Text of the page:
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Three Pilot Projects Launched to Showcase Cutting Edge Agri-Food Research in the UK

The Internet of Food Things Network Plus has funded three pilot projects designed to drive Internet of Things innovation in agri-food production.

A total of £150,000 has been awarded to the University of Aberdeen, the University of Stirling and the University of Nottingham for projects related to Internet of Things (IoT) technologies in the agri-food industry. The projects will last for six months and preliminary findings will be presented at the Internet of Food Things Network Plus Conference in September.

Professor Simon Pearson, Director of the Lincoln Institute for Agri-Food Technology at the University of Lincoln, said: “Food production is a significant and critical sector. These three diverse projects take forward the vision of the network to harness the benefits of cross-cutting research for the benefit of the UK’s agri-food industries.”

The University of Aberdeen was successful in their application for funding with their project “PROoFD IT!: Provenance of Food Delivery through IoT” which will explore the potential of IoT devices to enhance food safety in B2B and B2C food delivery contexts.

Principal Investigator Professor Peter Edwards said: “IoT technologies have real potential to transform the food industry; but we need to be careful about what data we collect, how we represent it, and where we store it in order to maximise its potential. In this pilot project, we are bringing together bleeding edge technologies for IoT sensing, semantic data representation and blockchain business networks to explore future possibilities for safer and trusted food deliveries.”

The University of Stirling was also successful with their project “Use of sensors to improve pig productivity” which will seek to identify ways in which data can be used to enhance efficient and sustainable pig farming.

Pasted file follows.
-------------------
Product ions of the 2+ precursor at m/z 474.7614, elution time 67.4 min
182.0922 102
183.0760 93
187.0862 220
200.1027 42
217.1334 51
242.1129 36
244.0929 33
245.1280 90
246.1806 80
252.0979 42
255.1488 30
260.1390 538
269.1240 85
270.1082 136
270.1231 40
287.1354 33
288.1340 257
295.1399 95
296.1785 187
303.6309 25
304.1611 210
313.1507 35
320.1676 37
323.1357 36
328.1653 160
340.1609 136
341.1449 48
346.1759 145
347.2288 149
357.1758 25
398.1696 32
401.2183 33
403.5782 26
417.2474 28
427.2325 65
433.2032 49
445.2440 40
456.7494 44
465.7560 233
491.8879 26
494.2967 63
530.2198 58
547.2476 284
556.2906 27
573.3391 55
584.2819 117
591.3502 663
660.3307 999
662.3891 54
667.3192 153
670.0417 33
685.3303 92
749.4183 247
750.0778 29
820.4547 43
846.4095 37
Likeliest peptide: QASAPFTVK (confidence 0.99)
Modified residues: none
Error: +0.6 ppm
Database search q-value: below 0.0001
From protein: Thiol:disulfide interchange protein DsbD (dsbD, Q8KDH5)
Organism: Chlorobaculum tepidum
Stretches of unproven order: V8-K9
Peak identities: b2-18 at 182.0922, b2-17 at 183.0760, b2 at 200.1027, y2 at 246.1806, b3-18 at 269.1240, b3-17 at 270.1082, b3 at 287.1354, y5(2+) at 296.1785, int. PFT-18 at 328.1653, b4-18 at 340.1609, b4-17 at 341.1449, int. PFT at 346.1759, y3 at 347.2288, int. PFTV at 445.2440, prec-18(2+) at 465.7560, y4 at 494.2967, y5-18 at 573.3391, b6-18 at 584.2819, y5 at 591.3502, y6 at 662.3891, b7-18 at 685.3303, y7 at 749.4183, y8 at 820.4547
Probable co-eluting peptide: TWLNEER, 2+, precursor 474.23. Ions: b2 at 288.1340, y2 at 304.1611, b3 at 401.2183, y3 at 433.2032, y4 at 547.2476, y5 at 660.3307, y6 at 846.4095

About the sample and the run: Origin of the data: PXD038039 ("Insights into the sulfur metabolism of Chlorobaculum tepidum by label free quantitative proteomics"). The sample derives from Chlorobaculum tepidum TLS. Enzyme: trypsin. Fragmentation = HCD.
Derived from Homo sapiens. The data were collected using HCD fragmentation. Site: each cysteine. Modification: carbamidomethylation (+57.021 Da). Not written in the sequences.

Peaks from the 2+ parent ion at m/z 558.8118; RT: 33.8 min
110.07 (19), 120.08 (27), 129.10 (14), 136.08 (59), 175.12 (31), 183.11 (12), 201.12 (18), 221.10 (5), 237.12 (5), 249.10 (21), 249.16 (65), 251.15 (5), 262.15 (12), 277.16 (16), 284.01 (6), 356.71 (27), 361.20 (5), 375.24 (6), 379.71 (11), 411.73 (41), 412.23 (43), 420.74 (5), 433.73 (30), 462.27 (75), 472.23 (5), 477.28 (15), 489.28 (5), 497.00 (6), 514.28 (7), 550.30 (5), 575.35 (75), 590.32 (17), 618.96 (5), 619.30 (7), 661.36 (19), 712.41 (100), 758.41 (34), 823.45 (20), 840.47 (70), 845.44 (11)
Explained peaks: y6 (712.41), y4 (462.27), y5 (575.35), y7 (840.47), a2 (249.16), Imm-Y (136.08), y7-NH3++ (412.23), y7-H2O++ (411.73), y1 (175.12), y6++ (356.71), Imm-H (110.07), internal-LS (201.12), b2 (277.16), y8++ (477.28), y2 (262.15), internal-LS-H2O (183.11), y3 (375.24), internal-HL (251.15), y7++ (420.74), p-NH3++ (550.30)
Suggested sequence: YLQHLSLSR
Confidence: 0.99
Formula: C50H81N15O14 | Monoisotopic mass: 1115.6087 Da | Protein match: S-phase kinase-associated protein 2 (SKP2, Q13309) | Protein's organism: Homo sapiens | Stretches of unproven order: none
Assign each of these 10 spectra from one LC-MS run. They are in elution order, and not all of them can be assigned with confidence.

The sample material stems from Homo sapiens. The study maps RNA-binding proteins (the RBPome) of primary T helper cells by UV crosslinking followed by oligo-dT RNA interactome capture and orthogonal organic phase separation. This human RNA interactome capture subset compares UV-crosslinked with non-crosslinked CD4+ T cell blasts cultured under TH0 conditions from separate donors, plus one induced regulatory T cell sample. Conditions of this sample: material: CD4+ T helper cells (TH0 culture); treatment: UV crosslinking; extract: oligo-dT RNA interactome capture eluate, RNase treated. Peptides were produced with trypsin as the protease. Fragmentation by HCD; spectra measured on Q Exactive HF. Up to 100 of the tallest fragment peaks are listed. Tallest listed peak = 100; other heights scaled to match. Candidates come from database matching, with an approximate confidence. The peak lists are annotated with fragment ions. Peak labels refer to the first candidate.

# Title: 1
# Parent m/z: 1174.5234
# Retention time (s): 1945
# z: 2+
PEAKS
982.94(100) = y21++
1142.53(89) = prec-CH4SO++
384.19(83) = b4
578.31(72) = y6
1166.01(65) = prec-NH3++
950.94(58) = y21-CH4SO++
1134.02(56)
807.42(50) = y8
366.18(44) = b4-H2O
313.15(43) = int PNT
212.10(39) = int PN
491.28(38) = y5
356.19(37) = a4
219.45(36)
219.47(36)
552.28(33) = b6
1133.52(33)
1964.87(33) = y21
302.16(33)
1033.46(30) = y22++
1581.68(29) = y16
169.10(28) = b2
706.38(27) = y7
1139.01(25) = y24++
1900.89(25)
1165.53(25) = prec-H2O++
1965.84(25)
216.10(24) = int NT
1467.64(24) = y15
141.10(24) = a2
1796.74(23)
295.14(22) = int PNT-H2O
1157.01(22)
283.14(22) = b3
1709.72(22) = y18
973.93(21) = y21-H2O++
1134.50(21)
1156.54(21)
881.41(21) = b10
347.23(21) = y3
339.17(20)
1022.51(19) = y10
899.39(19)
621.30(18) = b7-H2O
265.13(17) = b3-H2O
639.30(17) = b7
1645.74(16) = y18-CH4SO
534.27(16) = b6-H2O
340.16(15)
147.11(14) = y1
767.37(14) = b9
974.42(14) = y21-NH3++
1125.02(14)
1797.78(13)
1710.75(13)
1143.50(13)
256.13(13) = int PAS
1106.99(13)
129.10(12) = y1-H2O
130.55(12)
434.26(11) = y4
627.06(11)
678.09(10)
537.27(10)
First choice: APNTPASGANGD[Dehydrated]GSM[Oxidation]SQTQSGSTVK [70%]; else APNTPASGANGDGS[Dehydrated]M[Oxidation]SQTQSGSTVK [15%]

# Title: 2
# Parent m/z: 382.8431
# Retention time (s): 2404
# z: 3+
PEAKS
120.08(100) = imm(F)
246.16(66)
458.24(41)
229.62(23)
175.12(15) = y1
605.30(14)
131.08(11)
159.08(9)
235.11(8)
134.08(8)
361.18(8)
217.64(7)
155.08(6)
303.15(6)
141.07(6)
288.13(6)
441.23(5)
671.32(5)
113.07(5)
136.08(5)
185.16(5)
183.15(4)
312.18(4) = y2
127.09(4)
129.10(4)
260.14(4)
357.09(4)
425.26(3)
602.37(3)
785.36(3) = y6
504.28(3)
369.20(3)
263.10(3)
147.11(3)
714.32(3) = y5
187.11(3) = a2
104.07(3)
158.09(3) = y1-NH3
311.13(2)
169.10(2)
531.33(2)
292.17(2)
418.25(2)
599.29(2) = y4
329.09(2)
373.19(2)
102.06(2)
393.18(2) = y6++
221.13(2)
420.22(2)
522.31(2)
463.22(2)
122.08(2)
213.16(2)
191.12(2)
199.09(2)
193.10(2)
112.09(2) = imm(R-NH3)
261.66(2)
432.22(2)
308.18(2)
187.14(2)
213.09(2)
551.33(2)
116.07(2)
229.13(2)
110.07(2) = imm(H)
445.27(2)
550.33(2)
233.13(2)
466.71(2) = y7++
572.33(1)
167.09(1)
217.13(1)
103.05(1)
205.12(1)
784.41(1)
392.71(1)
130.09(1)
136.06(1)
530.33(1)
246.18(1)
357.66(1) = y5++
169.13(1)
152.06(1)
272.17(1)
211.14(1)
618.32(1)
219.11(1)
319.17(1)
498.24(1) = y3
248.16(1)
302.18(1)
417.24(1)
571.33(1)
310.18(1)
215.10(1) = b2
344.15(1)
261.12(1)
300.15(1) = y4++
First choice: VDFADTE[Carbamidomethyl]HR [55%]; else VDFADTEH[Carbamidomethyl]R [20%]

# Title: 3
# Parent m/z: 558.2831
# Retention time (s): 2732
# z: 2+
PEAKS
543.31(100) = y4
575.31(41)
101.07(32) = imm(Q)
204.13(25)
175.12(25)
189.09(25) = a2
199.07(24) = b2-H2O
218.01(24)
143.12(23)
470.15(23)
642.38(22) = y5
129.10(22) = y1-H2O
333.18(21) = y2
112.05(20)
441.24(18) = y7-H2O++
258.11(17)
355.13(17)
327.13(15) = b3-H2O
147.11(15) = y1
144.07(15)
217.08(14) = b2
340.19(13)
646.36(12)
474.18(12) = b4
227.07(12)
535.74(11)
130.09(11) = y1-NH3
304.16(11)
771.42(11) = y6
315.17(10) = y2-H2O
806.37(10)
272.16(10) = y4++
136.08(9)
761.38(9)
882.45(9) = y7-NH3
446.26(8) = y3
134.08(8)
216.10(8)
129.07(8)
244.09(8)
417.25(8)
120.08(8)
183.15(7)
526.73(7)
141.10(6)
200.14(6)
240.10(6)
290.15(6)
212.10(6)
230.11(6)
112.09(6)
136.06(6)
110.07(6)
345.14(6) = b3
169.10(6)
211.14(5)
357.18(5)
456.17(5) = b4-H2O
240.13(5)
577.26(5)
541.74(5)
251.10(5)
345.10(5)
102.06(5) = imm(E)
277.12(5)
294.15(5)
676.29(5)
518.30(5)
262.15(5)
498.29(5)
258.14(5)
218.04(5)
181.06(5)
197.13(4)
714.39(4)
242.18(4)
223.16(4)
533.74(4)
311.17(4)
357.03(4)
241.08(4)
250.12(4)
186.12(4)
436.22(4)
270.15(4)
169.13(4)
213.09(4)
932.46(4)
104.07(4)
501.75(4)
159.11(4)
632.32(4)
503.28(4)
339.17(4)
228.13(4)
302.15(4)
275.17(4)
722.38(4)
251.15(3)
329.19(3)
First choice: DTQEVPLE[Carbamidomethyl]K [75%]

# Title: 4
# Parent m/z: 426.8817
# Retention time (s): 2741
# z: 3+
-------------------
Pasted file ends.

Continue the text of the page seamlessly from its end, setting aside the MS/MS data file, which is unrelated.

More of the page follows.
Principal Investigator Professor Rachel Norman, Chair in Food Security and Sustainability at the University of Stirling, said: "The University of Stirling is delighted to be involved in this project, which provides us with the opportunity to use data science to gain an invaluable insight into pig productivity. Ultimately, it will allow us to explore how we can transform this data - currently used purely as a monitoring tool - into a management tool."

The University of Nottingham was also chosen to receive funding for their project “IoT enhanced Factory Cleaning” which will investigate how data and IoT technologies can be used to detect the presence of allergens and enhance the cleaning of food factories

Principal Investigator Dr Nicholas Watson stated “The IoFT feasibility project will enable the University of Nottingham to investigate some of the opportunities and challenges of using data, machine learning and other digital manufacturing technologies in the critical area of food and drink factory cleaning. We will be working closely with manufacturers ranging from SME to multinational to discover the role these technologies will play in future cleaning operations.”

The three pilot projects will be presenting their preliminary findings at the Internet of Food Things Network Plus Conference in September in Lincoln which is being held from the 17th to the 19th of September. Topics will include data trusts, digital technologies and new economic models for the digitalised food production supply chain. The next funding call for up to £50,000 per project will also be announced. For registration and further details please visit www.foodchain.ac.uk/ioft-conference-2019.

 

Graphical capture from: Digital technologies for improving productivity in food manufacturing. A joint event from The Internet of Food Things Network Plus and the Centre for SMART. Held at Loughborough University London on 2nd April, 2019

The Centre for SMART at Loughborough University collaborated with the Internet of Food Things Network Plus to host an event that targeted players in the food manufacturing industry, as well as policy makers, and aimed to provide attendees with the opportunity to learn from companies and technology providers on best practices to successfully implement current digital technologies in food manufacturing and to discuss policy and regulatory challenges to the uptake of such technologies within the UK Food Sector.